Creating a Small High School for “Language Minority” Students: The Story of ALAS
Jesus Castellon, Gregory Cramer.
This session will describe the struggle of bilingual secondary teachers, students, community members, and a university professor to establish an urban public charter school for bilingual students. The Advanced Language and Academic Studies High School (ALAS, which means wings in Spanish) was a response to the need for a smaller, more community-oriented school to serve Latino and immigrant students. ALAS members are creating a school with a rigorous, balanced curriculum which promotes high levels of academic bilingualism/biliteracy, with transformative pedagogy as its cornerstone. ALAS members share a profound belief that their students are talented, interesting, worthy, and intelligent, and see their role as one of creating optimal educational contexts in which students can develop and use their multilingual/multicultural identities. The presentation will share the initial findings of a collaborative ethnography documenting the experiences and struggles of the ALAS community in the establishment of this school. How they confronted structural and bureaucratic obstacles, weathered political opposition, and resisted coercive measures will be presented through the use of multimedia. The role of parental agency in particular will be highlighted. An analysis of how such efforts relate to the greater US public urban schooling context will be given.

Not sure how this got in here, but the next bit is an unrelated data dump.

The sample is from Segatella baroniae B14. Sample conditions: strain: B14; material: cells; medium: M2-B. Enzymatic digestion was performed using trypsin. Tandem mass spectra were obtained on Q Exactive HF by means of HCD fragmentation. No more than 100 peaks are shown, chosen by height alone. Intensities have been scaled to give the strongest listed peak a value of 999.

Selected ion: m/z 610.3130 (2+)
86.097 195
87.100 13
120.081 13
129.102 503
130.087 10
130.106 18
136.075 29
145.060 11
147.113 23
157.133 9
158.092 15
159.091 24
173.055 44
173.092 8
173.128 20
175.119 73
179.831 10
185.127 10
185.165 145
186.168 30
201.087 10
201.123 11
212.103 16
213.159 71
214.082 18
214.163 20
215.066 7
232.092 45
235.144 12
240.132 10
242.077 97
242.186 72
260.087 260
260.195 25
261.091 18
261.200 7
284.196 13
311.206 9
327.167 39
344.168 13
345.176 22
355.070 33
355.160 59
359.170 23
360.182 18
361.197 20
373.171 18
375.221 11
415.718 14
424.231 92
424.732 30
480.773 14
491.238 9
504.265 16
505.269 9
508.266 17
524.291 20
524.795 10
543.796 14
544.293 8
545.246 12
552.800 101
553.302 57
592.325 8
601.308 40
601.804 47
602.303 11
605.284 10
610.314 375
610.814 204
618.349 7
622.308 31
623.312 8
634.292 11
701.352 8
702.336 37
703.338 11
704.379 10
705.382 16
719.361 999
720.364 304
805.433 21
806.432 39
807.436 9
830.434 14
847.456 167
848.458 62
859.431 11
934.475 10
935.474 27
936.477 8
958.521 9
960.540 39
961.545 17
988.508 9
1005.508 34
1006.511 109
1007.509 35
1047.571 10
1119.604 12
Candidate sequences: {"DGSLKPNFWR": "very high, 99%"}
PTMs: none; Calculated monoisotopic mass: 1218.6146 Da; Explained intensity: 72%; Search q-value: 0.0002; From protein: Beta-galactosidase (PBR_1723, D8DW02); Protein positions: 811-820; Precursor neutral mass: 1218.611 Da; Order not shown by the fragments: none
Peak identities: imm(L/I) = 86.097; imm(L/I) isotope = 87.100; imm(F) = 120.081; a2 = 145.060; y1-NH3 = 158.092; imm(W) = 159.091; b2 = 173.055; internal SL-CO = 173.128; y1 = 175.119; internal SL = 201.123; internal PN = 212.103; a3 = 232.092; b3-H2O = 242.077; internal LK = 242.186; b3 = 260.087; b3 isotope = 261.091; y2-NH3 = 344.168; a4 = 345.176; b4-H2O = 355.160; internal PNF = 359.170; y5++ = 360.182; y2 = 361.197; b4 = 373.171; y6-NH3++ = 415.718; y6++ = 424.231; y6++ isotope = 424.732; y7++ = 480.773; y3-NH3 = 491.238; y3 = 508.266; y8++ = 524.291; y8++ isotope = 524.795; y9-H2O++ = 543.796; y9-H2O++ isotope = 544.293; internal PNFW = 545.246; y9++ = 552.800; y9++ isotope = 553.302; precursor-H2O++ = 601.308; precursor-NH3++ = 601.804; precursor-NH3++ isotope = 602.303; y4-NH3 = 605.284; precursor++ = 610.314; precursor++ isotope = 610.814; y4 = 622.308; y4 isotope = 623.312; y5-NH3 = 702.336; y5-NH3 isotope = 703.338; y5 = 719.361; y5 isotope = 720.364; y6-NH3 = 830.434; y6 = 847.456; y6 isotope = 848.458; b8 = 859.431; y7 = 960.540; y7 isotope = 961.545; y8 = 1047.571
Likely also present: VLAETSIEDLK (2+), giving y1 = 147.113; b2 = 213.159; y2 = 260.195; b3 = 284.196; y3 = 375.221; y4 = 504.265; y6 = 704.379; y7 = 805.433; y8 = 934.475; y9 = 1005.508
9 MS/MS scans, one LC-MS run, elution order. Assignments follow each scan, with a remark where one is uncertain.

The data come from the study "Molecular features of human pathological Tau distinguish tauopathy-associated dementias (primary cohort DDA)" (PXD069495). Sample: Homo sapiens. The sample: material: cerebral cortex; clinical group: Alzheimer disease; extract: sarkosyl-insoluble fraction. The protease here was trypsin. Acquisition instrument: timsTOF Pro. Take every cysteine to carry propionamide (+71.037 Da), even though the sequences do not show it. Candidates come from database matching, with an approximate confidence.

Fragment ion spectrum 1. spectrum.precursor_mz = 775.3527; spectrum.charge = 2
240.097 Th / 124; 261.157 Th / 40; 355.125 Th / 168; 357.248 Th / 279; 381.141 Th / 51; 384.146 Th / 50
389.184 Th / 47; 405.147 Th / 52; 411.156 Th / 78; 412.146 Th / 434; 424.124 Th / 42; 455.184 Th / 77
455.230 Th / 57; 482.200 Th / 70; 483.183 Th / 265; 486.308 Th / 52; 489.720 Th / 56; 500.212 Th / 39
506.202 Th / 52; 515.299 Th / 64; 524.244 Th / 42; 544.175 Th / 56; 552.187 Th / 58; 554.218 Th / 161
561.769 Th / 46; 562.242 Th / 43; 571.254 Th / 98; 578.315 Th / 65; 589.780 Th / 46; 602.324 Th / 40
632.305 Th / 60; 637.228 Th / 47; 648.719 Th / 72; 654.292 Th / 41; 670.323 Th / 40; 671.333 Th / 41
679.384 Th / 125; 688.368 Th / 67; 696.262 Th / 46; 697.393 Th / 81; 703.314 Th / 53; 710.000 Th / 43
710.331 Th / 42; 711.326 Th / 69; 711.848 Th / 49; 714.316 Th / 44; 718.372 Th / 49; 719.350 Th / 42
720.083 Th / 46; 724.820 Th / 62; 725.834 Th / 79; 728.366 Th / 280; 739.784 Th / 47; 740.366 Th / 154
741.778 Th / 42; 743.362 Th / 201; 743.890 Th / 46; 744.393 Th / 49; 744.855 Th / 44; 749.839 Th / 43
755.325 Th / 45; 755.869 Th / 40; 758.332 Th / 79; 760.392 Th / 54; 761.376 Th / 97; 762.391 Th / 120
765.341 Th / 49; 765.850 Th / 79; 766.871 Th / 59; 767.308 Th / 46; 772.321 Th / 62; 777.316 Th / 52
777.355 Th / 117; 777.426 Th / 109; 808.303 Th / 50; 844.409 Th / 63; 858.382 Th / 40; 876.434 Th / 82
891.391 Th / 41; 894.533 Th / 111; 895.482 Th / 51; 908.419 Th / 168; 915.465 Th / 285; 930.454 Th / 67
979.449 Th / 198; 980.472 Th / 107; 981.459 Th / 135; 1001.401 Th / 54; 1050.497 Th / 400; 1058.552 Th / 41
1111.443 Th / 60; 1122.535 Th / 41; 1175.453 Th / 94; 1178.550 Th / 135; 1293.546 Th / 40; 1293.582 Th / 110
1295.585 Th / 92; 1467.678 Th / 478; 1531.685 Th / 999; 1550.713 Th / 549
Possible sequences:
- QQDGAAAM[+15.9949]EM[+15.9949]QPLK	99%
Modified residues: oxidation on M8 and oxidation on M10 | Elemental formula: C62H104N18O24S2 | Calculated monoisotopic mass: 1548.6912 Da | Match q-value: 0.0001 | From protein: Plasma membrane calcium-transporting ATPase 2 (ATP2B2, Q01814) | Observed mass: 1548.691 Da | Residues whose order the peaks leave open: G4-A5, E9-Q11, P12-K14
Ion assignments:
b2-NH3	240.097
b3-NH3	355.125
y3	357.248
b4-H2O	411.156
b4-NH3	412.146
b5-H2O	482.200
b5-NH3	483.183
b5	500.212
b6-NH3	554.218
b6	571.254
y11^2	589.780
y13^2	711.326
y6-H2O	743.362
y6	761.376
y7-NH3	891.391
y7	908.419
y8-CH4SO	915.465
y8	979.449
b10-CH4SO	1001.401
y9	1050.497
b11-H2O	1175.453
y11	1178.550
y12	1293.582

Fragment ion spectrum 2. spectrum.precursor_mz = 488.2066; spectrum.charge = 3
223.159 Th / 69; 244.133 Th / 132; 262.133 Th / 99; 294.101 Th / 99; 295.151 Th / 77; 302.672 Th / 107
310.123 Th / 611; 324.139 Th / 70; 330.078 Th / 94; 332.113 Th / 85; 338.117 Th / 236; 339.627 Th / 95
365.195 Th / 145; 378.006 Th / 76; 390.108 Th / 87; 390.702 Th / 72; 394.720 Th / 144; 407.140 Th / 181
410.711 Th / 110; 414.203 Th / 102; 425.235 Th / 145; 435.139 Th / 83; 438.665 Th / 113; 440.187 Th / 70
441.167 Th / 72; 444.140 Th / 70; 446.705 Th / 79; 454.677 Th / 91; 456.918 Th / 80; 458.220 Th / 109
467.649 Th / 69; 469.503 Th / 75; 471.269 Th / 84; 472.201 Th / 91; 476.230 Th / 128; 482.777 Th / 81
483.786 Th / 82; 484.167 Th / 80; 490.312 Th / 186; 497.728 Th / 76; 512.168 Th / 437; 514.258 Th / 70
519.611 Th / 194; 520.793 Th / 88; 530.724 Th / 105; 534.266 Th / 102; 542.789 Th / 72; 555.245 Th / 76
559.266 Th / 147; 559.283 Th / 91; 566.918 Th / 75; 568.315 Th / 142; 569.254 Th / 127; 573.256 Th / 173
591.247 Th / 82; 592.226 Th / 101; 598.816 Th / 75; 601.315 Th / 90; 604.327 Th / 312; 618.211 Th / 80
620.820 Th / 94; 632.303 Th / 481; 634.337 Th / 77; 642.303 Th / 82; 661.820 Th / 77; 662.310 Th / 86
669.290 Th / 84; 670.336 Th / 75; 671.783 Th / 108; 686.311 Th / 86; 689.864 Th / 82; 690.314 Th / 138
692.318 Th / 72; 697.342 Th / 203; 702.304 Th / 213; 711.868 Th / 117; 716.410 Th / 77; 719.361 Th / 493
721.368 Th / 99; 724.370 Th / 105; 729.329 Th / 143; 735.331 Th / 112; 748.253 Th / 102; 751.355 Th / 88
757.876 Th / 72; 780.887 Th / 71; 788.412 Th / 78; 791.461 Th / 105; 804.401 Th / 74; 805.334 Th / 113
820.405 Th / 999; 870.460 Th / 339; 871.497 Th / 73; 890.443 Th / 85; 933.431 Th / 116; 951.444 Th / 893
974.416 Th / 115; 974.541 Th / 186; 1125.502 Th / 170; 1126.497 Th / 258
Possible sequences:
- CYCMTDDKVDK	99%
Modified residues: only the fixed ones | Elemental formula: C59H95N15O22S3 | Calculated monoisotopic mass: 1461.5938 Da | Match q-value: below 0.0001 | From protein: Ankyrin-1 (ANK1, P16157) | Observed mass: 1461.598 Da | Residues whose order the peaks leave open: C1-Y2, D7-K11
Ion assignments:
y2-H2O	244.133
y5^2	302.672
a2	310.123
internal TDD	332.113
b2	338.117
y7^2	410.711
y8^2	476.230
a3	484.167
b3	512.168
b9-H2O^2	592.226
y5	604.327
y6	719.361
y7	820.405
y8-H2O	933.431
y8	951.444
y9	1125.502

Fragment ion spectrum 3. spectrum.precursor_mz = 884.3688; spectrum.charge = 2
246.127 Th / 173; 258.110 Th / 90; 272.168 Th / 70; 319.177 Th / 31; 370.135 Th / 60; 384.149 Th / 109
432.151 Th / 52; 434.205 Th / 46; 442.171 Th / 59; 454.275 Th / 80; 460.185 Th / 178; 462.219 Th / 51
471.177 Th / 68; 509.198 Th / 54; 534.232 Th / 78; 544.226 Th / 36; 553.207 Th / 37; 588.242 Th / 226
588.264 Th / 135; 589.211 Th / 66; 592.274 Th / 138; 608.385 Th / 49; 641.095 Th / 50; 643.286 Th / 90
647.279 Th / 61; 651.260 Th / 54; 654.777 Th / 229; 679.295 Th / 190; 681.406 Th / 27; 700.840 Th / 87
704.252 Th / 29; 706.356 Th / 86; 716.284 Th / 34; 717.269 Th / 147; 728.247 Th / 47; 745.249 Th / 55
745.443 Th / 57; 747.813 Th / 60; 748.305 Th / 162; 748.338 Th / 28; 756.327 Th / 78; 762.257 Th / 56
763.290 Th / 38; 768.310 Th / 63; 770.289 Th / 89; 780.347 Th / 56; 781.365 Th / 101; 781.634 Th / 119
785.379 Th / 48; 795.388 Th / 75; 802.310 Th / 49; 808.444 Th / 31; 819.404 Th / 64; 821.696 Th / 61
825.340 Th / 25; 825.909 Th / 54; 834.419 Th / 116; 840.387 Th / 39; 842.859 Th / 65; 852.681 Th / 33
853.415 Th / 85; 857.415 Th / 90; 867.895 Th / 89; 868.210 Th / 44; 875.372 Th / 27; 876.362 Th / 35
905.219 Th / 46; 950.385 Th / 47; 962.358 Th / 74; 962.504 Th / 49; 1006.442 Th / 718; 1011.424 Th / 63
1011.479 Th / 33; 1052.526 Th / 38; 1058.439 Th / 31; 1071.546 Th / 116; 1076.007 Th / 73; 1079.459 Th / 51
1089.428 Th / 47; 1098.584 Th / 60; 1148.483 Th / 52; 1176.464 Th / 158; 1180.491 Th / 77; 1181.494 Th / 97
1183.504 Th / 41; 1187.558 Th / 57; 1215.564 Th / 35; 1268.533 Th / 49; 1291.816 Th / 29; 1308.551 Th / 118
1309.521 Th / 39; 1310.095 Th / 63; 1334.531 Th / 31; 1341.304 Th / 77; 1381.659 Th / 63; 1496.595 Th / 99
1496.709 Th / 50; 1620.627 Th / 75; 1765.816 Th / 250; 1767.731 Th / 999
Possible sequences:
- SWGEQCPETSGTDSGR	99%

Jesus Castellon (United States)
Bilingual Mathematics Teacher
Advance Language and Academic Studies (ALAS) High School
Milwaukee Public Schools
Gregory Cramer (Uganda)
(30 min. Conference Paper, English/Spanish)